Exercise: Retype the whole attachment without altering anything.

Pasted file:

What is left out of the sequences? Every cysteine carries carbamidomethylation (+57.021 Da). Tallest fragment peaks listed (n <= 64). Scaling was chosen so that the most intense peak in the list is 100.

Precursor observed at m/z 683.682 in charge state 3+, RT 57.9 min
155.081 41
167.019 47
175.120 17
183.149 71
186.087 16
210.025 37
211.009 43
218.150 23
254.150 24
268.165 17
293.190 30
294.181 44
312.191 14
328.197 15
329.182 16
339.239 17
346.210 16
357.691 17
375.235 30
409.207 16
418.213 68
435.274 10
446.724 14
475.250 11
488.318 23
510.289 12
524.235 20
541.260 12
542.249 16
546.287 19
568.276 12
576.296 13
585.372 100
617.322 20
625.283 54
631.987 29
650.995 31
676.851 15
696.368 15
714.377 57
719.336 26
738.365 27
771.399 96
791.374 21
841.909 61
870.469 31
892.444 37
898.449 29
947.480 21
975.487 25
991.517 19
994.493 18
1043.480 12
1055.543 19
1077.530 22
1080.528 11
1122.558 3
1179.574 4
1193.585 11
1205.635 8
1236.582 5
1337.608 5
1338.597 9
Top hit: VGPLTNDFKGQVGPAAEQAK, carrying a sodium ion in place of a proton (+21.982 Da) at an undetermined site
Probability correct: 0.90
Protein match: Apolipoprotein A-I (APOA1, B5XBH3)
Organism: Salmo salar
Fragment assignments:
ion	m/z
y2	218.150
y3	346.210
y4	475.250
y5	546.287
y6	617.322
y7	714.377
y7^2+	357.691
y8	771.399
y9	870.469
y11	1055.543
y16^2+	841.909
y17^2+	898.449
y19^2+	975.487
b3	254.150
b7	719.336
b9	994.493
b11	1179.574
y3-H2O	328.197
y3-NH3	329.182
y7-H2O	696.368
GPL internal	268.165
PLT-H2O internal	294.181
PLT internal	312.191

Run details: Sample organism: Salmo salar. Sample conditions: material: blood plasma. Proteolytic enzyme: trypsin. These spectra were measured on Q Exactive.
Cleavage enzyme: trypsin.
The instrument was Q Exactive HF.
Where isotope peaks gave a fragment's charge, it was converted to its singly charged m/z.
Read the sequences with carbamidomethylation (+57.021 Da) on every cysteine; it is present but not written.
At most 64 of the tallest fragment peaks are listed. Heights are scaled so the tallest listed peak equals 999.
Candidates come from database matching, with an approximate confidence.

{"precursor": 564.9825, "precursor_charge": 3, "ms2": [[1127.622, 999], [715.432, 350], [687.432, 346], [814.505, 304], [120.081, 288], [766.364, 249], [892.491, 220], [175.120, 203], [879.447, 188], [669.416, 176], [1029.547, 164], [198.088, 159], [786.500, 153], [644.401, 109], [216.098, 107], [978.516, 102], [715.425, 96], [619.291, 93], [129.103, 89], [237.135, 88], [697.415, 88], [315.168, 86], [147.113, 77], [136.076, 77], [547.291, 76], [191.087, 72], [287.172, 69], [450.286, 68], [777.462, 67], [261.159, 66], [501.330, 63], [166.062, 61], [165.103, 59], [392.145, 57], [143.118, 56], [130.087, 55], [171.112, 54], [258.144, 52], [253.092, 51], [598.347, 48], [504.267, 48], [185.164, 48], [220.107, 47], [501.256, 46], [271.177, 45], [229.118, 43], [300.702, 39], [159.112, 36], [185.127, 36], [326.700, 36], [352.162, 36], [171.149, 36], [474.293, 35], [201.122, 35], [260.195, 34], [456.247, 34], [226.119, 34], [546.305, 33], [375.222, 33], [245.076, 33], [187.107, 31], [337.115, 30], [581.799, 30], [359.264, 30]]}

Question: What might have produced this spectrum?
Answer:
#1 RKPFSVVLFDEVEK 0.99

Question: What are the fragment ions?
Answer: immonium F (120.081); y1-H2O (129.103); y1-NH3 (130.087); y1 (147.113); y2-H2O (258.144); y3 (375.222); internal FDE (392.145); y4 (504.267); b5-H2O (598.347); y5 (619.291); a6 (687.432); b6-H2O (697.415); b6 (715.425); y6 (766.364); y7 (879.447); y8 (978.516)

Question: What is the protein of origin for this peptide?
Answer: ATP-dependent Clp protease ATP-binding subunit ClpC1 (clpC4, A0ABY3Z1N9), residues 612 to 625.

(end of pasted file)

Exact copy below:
What is left out of the sequences? Every cysteine carries carbamidomethylation (+57.021 Da). Tallest fragment peaks listed (n <= 64). Scaling was chosen so that the most intense peak in the list is 100.

Precursor observed at m/z 683.682 in charge state 3+, RT 57.9 min
155.081 41
167.019 47
175.120 17
183.149 71
186.087 16
210.025 37
211.009 43
218.150 23
254.150 24
268.165 17
293.190 30
294.181 44
312.191 14
328.197 15
329.182 16
339.239 17
346.210 16
357.691 17
375.235 30
409.207 16
418.213 68
435.274 10
446.724 14
475.250 11
488.318 23
510.289 12
524.235 20
541.260 12
542.249 16
546.287 19
568.276 12
576.296 13
585.372 100
617.322 20
625.283 54
631.987 29
650.995 31
676.851 15
696.368 15
714.377 57
719.336 26
738.365 27
771.399 96
791.374 21
841.909 61
870.469 31
892.444 37
898.449 29
947.480 21
975.487 25
991.517 19
994.493 18
1043.480 12
1055.543 19
1077.530 22
1080.528 11
1122.558 3
1179.574 4
1193.585 11
1205.635 8
1236.582 5
1337.608 5
1338.597 9
Top hit: VGPLTNDFKGQVGPAAEQAK, carrying a sodium ion in place of a proton (+21.982 Da) at an undetermined site
Probability correct: 0.90
Protein match: Apolipoprotein A-I (APOA1, B5XBH3)
Organism: Salmo salar
Fragment assignments:
ion	m/z
y2	218.150
y3	346.210
y4	475.250
y5	546.287
y6	617.322
y7	714.377
y7^2+	357.691
y8	771.399
y9	870.469
y11	1055.543
y16^2+	841.909
y17^2+	898.449
y19^2+	975.487
b3	254.150
b7	719.336
b9	994.493
b11	1179.574
y3-H2O	328.197
y3-NH3	329.182
y7-H2O	696.368
GPL internal	268.165
PLT-H2O internal	294.181
PLT internal	312.191

Run details: Sample organism: Salmo salar. Sample conditions: material: blood plasma. Proteolytic enzyme: trypsin. These spectra were measured on Q Exactive.
Cleavage enzyme: trypsin.
The instrument was Q Exactive HF.
Where isotope peaks gave a fragment's charge, it was converted to its singly charged m/z.
Read the sequences with carbamidomethylation (+57.021 Da) on every cysteine; it is present but not written.
At most 64 of the tallest fragment peaks are listed. Heights are scaled so the tallest listed peak equals 999.
Candidates come from database matching, with an approximate confidence.

{"precursor": 564.9825, "precursor_charge": 3, "ms2": [[1127.622, 999], [715.432, 350], [687.432, 346], [814.505, 304], [120.081, 288], [766.364, 249], [892.491, 220], [175.120, 203], [879.447, 188], [669.416, 176], [1029.547, 164], [198.088, 159], [786.500, 153], [644.401, 109], [216.098, 107], [978.516, 102], [715.425, 96], [619.291, 93], [129.103, 89], [237.135, 88], [697.415, 88], [315.168, 86], [147.113, 77], [136.076, 77], [547.291, 76], [191.087, 72], [287.172, 69], [450.286, 68], [777.462, 67], [261.159, 66], [501.330, 63], [166.062, 61], [165.103, 59], [392.145, 57], [143.118, 56], [130.087, 55], [171.112, 54], [258.144, 52], [253.092, 51], [598.347, 48], [504.267, 48], [185.164, 48], [220.107, 47], [501.256, 46], [271.177, 45], [229.118, 43], [300.702, 39], [159.112, 36], [185.127, 36], [326.700, 36], [352.162, 36], [171.149, 36], [474.293, 35], [201.122, 35], [260.195, 34], [456.247, 34], [226.119, 34], [546.305, 33], [375.222, 33], [245.076, 33], [187.107, 31], [337.115, 30], [581.799, 30], [359.264, 30]]}

Question: What might have produced this spectrum?
Answer:
#1 RKPFSVVLFDEVEK 0.99

Question: What are the fragment ions?
Answer: immonium F (120.081); y1-H2O (129.103); y1-NH3 (130.087); y1 (147.113); y2-H2O (258.144); y3 (375.222); internal FDE (392.145); y4 (504.267); b5-H2O (598.347); y5 (619.291); a6 (687.432); b6-H2O (697.415); b6 (715.425); y6 (766.364); y7 (879.447); y8 (978.516)

Question: What is the protein of origin for this peptide?
Answer: ATP-dependent Clp protease ATP-binding subunit ClpC1 (clpC4, A0ABY3Z1N9), residues 612 to 625.